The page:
Dilution Risk: Even if retail investors managed to access the rare startup that ultimately proved to be a success, they would still have no guarantee of emerging with a large payoff. Emerging companies raise needed funds in stages, with progressively larger and more sophisticated investors at each round, until the firm finally has a liquidity event via acquisition or IPO. Experience confirms that earlier-round investors face substantial threats of dilution with each successive round of financing. Experienced early investors such as venture capital funds protect themselves against this threat through various private ordering devices. There is no reason to expect that retail investors would be sufficiently coordinated or experienced to protect their gains against future appropriation through succeeding dilutive investments.[19]

Lack of Recourse:  If a private firm is performing poorly, or there is misconduct by the management team or controlling stockholders, retail investors would likely be the last to be informed, if ever. And unlike in the public markets, there is little chance that they would have adequate recourse to correct the problem or to be compensated for their losses.  For example, while the prohibition on insider trading applies both to public and private securities, such trading is extraordinarily difficult to detect and to enforce in the private markets, due to the lack of mandatory disclosure and the absence of a continuous market price for the issuer’s securities. Thus, even if retail investors were able to invest alongside institutional investors in the private markets, they would be at the mercy of not only issuers and insiders, but also institutional investors with considerably more bargaining power, more sophistication, and more information.

Retail Investors Raise Unique Concerns That Caution Against Investing in Private Securities

Retail investors’ overall track record is not encouraging, even in the public markets.   Decades of finance research support the policy of encouraging retail investors to invest in low cost index funds.  The fact that we have finally achieved some success in steering retail investors’ 401(k) investments to low-cost index funds of public securities should be considered one of the crowning achievements in investor protection of the last decade.  It is worth noting, however, that it took decades to make progress on this front, during which time retirement investors collectively lost or passed up billions of dollars per year as a result of poor investment choices, excessive fees, and transaction costs, typically without ever realizing it.[20] Encouraging retail investors to invest directly in private securities would be fundamentally at odds with this achievement.   Encouraging investments in private securities would not only increase the risk for retail investors, it would also drain liquidity from public securities, which are the inputs to index funds.

Institutional investors often allocate a portion of their capital to the private markets on the theory that they provide additional diversification, because the returns in the private markets may not be perfectly correlated with those in the public markets.[21] This rationale does not apply to small-dollar retail investors. With limited funds to invest and limited opportunities in private securities, retail investors would almost certainly increase their overall risk and reduce their portfolio diversification by allocating funds to direct private investments.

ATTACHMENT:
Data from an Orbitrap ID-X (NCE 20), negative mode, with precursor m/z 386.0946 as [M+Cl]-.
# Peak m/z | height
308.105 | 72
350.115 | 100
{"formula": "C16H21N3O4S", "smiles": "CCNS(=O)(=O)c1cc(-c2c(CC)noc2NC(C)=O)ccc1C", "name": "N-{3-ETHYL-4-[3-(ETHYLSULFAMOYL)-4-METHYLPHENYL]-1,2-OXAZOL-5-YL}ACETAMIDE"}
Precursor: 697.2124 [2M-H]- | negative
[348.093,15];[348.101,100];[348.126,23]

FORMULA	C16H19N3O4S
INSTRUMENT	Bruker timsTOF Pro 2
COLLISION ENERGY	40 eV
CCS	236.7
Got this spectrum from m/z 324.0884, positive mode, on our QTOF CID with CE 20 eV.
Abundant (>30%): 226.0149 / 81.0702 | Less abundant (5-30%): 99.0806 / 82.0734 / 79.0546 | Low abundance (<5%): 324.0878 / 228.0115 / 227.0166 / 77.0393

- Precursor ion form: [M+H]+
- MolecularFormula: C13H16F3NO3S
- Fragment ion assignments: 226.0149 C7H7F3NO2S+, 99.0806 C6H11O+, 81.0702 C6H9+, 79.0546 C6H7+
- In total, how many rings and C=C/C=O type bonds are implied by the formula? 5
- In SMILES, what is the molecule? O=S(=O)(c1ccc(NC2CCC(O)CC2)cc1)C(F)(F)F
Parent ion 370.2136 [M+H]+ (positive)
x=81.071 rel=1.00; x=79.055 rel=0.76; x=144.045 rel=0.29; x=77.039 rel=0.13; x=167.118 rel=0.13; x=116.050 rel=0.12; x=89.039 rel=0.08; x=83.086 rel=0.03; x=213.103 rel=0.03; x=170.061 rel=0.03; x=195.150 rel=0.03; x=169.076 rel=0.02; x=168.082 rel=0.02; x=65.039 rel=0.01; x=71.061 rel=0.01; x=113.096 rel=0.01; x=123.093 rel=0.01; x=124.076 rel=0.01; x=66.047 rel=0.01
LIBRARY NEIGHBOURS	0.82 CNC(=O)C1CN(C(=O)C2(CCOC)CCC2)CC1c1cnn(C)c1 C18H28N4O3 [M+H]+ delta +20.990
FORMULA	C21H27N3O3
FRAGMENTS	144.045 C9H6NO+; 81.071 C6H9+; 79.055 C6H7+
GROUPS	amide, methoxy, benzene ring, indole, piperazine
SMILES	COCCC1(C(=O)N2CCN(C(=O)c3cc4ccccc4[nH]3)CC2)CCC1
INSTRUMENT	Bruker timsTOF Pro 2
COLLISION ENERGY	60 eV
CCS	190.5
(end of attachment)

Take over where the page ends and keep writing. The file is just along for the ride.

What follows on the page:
Proposals to Increase Retail Investor Participation in Private Securities through Pooled Investment Vehicles Suffer from Misconceptions about Private Markets

As an alternative to direct retail-investor participation in the private markets, the SEC’s Concept Release seeks comment on various proposals designed to increase opportunities for retail investors to invest in private securities indirectly, through pooled investment vehicles such as open-ended investment companies (mutual funds), closed-end funds, interval funds, and tender offer funds. Other commenters have proposed allowing retail investors to invest in a fund-of-funds that would in turn invest in private equity funds or venture capital funds.

First, it is worth noting that retail investors can already access the private markets indirectly through channels such as (1) mutual funds that invest in late-stage private firms, (2) business development companies, and (3) publicly-traded private equity firms.

Second, these proposals implicitly seek a pooled vehicle structure for retail investors with features that cannot coexist in practice: liquidity for the investors; investment in illiquid private securities; investment in small issuers; broad diversification; good risk-adjusted returns; and, presumably, no need for retail investors to monitor the fund manager and the investments themselves. None of the current proposals for a pooled investment vehicle for retail investors would plausibly combine all or even most of these desired features.

For example, private equity funds often invest in no more than five to seven portfolio companies during their 10-year lifespan and so cannot reasonably be characterized as diversified.  This would represent a degree of risk that is unjustified for a retail investor with very limited funds to invest. A fund-of-funds that invested in multiple private equity funds could ameliorate the diversification problem slightly, but the fees charged by the manager of the fund would chip away at returns significantly. And these returns would vary substantially depending on the quality of both the manager and the underlying funds, something that retail investors are not suited to evaluate.[22]